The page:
How are sleep disturbances related to fibromyalgia?

Dr. Mehmet Oz, MD
Cardiologist (Heart Specialist)
Sleep disorders are common with fibromyalgia, but they don't cause it. No one is sure exactly what causes fibromyalgia, but people who have the condition are probably genetically susceptible to developing it. What often happens is that an illness, an accident, or an emotional trauma triggers the onset of fibromyalgia. Sleep problems often accompany fibromyalgia, but they have not been shown to trigger the condition.
Improved sleep for people with fibromyalgia can be obtained by implementing a healthy sleep regimen. This includes going to bed and getting up at the same time every day; making sure that the sleeping environment is conducive to sleep (i.e. quiet, free from distractions, a comfortable room temperature, a supportive bed), avoiding caffeine, sugar and alcohol before bed; doing some type of light exercise during the day, avoiding eating immediately before bedtime and practicing relaxation exercises as you fall to sleep. When necessary, there are new sleep medications that can be prescribed, some of which can be especially helpful if the person's sleep is disturbed by restless legs or periodic limb movement disorder. Scientific studies show that many people with fibromyalgia also have neurally mediated sleep apnea. It is a good idea to get a sleep lab study done to discover exactly what kind of sleep problem the person is dealing with. If the person does have sleep apnea, a continuous positive airway pressure (CPAP) machine or a special oral appliance created to move the jaw forward during sleep have been shown to be effective.
Dr. Jeanne Morrison, PhD
Family Practitioner
There are a number of steps you can take to help treat sleep disturbances, which may worsen your fibromyalgia symptoms and make the condition more difficult to manage.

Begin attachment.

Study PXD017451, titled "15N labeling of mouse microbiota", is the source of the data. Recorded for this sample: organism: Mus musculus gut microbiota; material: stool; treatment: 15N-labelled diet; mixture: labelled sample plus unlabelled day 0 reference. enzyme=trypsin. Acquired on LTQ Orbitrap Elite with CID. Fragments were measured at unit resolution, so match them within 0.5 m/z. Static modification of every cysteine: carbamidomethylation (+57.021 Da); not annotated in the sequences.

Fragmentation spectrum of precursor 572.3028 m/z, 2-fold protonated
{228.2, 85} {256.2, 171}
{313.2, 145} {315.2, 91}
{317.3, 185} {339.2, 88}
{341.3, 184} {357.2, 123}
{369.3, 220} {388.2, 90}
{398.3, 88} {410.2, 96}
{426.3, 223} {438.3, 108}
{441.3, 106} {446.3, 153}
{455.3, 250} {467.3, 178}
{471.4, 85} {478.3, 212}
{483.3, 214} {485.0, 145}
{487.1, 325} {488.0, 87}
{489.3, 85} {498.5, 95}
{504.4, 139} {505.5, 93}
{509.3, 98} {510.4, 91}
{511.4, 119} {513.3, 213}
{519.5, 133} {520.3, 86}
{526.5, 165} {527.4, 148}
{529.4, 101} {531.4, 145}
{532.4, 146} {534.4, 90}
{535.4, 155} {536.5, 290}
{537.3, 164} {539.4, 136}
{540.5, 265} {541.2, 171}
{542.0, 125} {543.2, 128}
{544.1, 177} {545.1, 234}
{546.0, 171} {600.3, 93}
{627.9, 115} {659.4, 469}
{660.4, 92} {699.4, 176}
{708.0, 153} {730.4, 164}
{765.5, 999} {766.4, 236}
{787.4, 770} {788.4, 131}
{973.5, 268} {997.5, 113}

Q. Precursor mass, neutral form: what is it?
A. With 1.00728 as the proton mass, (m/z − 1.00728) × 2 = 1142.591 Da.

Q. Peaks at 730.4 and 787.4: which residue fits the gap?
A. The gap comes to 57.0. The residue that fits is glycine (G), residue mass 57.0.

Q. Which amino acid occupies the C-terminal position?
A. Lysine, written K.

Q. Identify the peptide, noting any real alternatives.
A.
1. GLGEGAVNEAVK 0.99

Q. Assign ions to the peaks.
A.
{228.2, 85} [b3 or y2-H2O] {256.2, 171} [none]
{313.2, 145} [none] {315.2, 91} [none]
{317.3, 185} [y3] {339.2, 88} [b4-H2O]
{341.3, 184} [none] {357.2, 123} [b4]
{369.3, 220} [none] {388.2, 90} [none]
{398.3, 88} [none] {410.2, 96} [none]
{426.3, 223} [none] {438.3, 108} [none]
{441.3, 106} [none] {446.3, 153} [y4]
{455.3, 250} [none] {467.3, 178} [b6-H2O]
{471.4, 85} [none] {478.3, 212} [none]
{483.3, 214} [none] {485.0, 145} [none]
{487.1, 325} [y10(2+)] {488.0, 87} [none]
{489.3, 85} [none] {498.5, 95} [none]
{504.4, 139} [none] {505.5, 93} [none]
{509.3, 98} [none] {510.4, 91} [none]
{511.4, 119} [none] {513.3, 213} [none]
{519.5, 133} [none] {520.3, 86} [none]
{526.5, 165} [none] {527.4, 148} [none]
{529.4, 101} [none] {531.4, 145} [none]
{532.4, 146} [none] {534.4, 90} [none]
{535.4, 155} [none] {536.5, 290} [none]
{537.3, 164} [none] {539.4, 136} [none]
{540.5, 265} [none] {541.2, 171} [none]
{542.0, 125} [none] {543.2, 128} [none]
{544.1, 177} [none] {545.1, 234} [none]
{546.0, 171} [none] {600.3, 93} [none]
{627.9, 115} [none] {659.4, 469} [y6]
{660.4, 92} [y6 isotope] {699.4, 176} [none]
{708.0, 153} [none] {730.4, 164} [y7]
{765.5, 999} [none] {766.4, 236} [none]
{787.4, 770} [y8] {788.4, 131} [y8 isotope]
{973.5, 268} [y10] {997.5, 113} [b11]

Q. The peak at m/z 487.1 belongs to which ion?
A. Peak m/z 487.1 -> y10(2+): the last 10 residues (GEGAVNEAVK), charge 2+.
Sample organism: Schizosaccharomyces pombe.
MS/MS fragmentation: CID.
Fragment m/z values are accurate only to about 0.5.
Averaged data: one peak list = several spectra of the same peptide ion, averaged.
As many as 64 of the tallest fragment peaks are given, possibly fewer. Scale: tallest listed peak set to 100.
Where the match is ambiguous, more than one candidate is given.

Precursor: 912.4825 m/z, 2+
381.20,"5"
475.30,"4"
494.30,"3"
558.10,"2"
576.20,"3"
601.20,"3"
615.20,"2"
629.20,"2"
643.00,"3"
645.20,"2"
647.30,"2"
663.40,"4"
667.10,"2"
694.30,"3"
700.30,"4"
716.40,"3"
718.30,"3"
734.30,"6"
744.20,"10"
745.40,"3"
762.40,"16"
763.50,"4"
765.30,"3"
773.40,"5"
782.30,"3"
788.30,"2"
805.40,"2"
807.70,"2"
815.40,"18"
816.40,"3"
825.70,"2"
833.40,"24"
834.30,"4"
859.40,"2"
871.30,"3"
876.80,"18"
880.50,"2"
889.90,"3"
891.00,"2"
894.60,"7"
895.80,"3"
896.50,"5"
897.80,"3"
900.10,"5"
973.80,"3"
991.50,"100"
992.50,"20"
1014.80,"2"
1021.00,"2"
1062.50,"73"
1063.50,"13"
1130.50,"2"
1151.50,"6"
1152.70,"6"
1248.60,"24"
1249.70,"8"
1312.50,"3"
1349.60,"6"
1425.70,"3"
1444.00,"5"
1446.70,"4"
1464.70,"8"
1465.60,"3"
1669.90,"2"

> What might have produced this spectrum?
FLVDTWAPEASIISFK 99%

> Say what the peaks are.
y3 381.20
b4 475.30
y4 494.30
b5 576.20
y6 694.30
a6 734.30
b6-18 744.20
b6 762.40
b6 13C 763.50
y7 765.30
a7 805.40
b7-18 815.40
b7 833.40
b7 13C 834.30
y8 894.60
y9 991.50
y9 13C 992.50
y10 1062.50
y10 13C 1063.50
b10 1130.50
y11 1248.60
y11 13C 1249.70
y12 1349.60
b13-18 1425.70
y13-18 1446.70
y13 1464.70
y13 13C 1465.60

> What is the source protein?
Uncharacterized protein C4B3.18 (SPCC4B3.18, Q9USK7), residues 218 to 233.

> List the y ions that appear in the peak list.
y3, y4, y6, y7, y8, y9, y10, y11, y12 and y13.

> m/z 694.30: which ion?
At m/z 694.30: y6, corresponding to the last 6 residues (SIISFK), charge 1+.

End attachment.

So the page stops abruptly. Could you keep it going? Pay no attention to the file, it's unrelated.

• Improve your sleep habits. Try to relax before bed by listening to soothing music or taking a bath. Stick to a regular sleep schedule -- that is, go to bed and get up at the same time every day. When you do turn in, don't watch TV or work on your computer while in bed. Your bedroom should be for sleeping.
  • Create a healthy sleep environment. Keep your bedroom dark, cool, and quiet while you rest.
  • Avoid daytime naps. Studies show that  siestas make it harder to get a good night's sleep.
  • Limit your caffeine and alcohol. Too much of either can disrupt your sleeping patterns.
  • Consider medication. In particular, small doses of antidepressants known as tricyclic medications appear to help promote healthier sleep in people with fibromyalgia. These medicines can help relax painful muscles, too.
Talk with your doctor about all strategies you can use to get better sleep.
Fibromyalgia and sleep disorders often go hand in hand. In fact, it is thought that up to 80% of people with fibromyalgia experience some type of disordered sleep. Why or how fibromyalgia effects sleep is not totally understood. Often, these sleep disorders leave people feeling tired and drained which may worsen other symptoms of fibromyalgia such as pain or depression. If some of these sleep disturbances can be corrected, often times many of the other symptoms of fibromyalgia are improved.
Dr. Michael Breus, PhD
Psychology Specialist

There’s some important news for millions of people -- most of them women -- who suffer from the syndrome fibromyalgia: a recent study suggests that sleep deprivation is associated with an increased risk of developing fibromyalgia.